His chapter on the great port-city of Marseilles has some of the best writing on this city in any language. Few have nailed it as well as Gimlette. 'I realised I was probably a century too late to enjoy it all at its best.... At the top of the hill was the station St-Charles. It was a sort of palace for those in a state of arrival, with friezes and statues, and an enormous imperial staircase sweeping down into the heart of the town. The statues here were the most fanciful of all: Asie and Afrique sprawled out like two lascivious sluts, ripe for colonisation.'

Gimlette's observations on Franco-German relations before, during, and after the war - to this day - are razor-sharp. On France before the Nazi invasion: 'France was still obsessed with an idyll, an image of itself as Catholic, bucolic, and patrician... France, in the words of one commentator, was 'like a princess in her castle, almost willing the barbarian to come in and ravish her.''

One of the great delights here are the intimate, moving sketches of people, and the sparkling insights into human behavior. The sensuality of the prose here is familiar from Gimlette's other travel books, but there is something about French food that gives his writing a special thrill:

'For men like him...' Gimlette writes of a hard-bitten Marseillais local called Fumel, 'food is a resort, a bit like sleep. It's almost a world of its own, a sensual landscape exisiting in parallel to misfortune. Escape is everywhere. Even in the vilest corner of the city you can find a 'curiosite de bouche, a moment of goat's cheese and fennels, perhaps or fresh peppers and garlic, rosemary, olives and thyme. A man can be poor and yet, in the garden of his senses, he's happy.' The author joins the likes of Fumel in smokey local restaurants and discovers the underbelly of Marseille then and now. After all: 'In the city of arrivals, it was only arriving that mattered. Being, staying and departing were inferior states. Greetings were flamboyant, protracted and noisy, whereas a farewell could be said with a nod.'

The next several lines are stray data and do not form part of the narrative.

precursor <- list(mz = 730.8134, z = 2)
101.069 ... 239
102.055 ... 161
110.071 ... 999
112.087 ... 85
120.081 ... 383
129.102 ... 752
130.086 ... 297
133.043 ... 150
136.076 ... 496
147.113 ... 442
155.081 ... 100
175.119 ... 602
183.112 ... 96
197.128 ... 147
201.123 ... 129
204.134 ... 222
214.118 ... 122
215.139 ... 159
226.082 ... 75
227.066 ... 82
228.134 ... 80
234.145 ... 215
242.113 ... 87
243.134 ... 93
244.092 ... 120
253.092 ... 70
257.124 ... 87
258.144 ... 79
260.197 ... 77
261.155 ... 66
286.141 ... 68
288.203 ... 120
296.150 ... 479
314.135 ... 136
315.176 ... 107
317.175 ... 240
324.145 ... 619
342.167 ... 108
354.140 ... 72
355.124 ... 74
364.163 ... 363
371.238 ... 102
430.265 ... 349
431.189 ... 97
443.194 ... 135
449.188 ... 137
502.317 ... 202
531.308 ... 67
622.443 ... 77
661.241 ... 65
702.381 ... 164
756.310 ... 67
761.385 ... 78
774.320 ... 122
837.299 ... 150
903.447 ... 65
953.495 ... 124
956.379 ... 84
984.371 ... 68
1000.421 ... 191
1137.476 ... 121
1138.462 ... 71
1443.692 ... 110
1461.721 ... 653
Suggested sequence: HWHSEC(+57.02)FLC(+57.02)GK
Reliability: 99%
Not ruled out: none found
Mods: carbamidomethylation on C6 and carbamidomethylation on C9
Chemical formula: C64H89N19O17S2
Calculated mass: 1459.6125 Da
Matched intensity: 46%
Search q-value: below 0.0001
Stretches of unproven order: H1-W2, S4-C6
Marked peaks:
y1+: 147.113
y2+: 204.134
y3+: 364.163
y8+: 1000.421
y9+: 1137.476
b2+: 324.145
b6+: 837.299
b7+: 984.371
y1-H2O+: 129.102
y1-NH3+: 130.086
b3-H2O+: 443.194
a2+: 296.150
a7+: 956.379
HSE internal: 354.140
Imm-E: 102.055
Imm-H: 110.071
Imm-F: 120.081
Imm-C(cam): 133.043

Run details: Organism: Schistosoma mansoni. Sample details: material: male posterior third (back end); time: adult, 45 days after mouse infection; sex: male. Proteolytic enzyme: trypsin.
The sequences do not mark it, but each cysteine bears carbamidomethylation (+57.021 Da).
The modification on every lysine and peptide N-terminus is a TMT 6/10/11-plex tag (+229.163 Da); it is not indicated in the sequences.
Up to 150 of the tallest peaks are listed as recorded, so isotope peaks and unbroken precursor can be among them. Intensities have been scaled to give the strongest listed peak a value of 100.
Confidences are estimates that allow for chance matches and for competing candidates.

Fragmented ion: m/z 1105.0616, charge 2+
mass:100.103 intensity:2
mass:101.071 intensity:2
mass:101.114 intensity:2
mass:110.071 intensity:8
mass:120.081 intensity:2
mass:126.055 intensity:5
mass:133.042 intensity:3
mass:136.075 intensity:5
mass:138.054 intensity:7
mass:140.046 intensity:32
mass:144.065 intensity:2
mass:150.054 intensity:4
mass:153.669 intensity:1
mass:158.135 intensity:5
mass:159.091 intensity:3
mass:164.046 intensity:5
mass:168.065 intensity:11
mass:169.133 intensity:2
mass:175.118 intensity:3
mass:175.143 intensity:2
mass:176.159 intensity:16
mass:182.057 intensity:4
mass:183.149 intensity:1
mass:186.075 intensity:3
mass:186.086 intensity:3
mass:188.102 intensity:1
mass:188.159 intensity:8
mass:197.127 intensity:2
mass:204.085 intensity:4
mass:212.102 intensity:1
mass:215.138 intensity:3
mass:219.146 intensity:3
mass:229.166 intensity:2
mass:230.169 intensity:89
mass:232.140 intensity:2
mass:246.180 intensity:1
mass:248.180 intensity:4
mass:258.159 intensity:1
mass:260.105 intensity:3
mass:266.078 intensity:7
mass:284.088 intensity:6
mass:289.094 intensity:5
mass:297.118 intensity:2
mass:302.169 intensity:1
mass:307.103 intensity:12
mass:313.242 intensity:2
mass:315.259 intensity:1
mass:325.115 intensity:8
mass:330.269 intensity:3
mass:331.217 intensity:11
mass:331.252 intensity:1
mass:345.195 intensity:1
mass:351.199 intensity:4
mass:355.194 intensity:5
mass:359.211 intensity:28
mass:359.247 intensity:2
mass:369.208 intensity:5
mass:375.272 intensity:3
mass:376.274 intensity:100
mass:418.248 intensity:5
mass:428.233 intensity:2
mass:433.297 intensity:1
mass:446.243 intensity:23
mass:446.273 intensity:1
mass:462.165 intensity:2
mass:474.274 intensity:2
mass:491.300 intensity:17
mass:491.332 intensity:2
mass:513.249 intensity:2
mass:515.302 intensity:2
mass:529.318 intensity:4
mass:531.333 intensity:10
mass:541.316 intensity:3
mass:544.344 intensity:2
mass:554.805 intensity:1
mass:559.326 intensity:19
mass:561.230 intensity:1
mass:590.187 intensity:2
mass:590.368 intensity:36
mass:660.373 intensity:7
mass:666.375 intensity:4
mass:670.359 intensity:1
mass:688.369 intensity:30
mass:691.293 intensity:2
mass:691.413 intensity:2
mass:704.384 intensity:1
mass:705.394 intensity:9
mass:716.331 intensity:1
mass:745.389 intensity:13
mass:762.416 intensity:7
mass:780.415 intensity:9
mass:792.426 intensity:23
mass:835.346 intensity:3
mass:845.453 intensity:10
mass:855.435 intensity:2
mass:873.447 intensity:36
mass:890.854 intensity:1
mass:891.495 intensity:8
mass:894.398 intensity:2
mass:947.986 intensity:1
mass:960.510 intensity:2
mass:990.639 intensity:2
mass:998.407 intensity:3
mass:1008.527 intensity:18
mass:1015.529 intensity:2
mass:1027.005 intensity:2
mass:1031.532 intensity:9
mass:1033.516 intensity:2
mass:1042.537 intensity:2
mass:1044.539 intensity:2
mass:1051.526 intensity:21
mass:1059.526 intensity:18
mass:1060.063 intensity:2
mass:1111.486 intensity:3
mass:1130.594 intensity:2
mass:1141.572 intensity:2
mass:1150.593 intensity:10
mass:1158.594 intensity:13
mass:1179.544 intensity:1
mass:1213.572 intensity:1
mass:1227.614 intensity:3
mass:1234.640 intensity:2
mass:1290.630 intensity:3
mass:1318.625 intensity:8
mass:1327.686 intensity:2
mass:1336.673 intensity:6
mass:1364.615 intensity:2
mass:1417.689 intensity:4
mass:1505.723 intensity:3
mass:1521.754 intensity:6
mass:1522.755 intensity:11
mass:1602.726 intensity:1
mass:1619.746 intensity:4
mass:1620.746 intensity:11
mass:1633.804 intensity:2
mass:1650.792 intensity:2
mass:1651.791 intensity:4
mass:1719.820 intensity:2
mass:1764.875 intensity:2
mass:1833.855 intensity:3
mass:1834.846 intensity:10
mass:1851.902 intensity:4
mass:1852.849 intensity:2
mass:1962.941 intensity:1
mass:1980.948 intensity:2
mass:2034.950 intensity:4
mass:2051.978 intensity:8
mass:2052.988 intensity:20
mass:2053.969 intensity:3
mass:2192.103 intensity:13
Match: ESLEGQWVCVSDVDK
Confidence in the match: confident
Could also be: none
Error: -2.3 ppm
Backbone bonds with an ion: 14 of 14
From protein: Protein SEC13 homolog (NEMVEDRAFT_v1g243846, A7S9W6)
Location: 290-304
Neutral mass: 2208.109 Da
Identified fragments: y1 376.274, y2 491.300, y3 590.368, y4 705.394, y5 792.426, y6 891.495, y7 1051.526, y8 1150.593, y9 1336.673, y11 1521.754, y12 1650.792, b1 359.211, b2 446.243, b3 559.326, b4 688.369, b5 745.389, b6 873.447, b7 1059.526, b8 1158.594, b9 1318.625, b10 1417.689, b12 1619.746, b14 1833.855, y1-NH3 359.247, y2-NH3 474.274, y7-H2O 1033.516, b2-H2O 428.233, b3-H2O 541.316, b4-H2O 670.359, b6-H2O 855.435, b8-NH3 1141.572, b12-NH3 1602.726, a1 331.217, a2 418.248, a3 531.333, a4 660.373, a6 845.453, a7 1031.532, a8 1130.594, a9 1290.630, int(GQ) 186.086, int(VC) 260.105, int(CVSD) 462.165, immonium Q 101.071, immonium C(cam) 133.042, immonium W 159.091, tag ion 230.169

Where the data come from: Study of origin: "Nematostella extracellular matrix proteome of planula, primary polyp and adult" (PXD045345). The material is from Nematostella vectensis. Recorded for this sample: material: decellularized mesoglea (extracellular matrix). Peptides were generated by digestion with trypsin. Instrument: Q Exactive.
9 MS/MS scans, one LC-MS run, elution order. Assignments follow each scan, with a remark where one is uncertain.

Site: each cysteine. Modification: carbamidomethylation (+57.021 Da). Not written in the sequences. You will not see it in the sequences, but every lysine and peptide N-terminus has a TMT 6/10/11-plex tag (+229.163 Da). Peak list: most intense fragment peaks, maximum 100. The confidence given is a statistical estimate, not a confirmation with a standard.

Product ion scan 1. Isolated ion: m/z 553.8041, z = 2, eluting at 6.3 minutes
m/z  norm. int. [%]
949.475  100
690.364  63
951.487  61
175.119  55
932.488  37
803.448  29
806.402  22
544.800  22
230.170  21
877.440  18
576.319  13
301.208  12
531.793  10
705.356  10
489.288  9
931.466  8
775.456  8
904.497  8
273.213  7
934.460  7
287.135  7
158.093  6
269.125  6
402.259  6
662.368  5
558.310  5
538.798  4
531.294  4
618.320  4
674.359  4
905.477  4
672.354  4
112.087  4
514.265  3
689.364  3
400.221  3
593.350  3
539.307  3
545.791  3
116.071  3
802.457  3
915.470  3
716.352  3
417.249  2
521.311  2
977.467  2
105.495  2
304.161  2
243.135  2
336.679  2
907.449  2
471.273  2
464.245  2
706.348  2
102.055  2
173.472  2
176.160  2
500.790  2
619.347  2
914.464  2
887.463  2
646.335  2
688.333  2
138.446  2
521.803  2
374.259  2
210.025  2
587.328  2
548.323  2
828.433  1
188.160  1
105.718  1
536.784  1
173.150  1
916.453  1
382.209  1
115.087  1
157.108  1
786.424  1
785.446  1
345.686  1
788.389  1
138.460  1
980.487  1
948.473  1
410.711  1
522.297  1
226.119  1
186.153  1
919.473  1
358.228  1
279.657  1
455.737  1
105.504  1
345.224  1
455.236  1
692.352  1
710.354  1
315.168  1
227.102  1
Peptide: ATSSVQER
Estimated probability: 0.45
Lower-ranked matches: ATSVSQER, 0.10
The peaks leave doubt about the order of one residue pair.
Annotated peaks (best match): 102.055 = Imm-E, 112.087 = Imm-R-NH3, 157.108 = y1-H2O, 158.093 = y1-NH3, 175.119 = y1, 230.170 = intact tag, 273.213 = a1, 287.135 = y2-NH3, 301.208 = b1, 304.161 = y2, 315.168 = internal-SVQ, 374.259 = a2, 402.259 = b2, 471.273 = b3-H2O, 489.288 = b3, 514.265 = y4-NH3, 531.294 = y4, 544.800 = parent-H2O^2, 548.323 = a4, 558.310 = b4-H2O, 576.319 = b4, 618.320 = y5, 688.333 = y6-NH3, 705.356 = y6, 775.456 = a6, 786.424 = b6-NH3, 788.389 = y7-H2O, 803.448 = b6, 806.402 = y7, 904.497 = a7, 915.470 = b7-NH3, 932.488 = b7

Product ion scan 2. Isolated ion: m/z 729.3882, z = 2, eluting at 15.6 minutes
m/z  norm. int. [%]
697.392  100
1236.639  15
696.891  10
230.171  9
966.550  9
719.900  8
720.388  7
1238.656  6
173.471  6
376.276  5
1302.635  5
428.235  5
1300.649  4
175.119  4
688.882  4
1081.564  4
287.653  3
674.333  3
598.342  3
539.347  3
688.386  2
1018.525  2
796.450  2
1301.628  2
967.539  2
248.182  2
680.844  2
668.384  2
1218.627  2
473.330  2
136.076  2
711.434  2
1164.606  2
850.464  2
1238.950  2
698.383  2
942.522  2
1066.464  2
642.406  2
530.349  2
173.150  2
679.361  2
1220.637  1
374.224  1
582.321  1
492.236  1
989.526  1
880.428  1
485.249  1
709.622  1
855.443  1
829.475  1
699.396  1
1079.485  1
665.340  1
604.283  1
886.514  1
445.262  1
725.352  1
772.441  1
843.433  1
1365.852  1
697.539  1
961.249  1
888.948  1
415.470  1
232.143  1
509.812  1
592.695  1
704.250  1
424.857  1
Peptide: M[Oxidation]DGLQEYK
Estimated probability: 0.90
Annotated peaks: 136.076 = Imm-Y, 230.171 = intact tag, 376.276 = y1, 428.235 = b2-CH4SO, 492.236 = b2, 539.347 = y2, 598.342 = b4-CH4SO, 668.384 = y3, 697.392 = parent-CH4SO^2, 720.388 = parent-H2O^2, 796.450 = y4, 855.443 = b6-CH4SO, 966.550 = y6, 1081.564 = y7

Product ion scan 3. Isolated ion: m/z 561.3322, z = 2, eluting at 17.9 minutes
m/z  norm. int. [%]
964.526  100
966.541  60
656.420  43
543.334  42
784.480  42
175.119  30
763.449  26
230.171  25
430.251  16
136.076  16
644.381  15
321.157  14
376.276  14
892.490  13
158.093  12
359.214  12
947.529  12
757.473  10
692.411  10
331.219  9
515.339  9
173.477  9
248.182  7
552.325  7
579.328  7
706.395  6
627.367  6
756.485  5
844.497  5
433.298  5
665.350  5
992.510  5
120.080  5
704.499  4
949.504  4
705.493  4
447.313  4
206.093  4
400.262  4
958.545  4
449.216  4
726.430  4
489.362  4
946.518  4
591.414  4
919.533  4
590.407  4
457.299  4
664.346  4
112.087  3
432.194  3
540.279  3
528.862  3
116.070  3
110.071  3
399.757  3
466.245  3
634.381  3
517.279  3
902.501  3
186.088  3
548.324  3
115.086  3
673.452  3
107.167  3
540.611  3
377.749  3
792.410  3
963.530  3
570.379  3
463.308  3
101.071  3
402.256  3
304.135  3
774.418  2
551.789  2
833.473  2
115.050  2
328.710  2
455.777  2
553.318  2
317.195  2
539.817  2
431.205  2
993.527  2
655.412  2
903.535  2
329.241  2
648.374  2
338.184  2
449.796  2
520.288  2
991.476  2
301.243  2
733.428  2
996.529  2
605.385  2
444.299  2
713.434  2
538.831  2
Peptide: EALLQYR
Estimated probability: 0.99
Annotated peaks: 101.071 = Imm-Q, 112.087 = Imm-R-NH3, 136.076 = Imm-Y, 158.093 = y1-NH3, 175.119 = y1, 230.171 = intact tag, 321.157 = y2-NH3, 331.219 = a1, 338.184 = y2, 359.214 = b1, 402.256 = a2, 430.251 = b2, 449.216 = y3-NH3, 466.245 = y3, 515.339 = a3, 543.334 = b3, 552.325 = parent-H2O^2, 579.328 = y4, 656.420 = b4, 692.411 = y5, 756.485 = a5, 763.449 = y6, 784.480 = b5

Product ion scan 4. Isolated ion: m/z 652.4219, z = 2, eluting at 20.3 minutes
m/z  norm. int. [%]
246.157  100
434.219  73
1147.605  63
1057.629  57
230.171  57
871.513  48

One of the unforgettable characters that Gimlette befriends is the extraordinary British agent Nancy Wake, a New Zealander who risked her life every day during the war, to help the Allies, in feats of bravery that will make your jaw drop. Her husband was arrested and tortured to death by the Nazis, but gave nothing away. When asked by Gimlette if she has any regrets, she says, quietly: 'Yes. Henri. I wish I'd never left him behind.'

For those born well after the war, to read about such heroes of the resistance in such accessible and prose is refreshing, humbling, and inspiring. Nancy Wake died earlier this year.

A classic novel of late-20th century German literature came to mind when reading about Nancy Wake and Marseille, 'the city of arrivals' - Anna Seghers' autobiographical novel 'Transit'. It is a story about the exiles from Nazism (including herself) who congregated in Marseille in the hope of sailing away from Europe. They were 'possessed by departure', and the narrator is acutely aware that'The catastrophic state of the world unfortunately coincided exactly with my youth'.

Gimlette's acute awareness that we are somewhat more fortunate shines a humanist light on this journey through Europe's dark times.

Panther Soup is infinitely more fun than any history book on 20th century Europe, and more profound than most travel stories. Every sentence here is a pleasure, and an invitation to be part of this essential European journey.


Trujillo
Trujillo
by Lucius Shepard
Edition: Hardcover

2 of 2 people found the following review helpful
5.0 out of 5 stars spellbinding - as usual, 13 Feb. 2007
This review is from: Trujillo (Hardcover)
Lucius Shepard is on top form, and this means absolutely spell-binding. I read this novel in one sitting, the way I've tended to read his other work.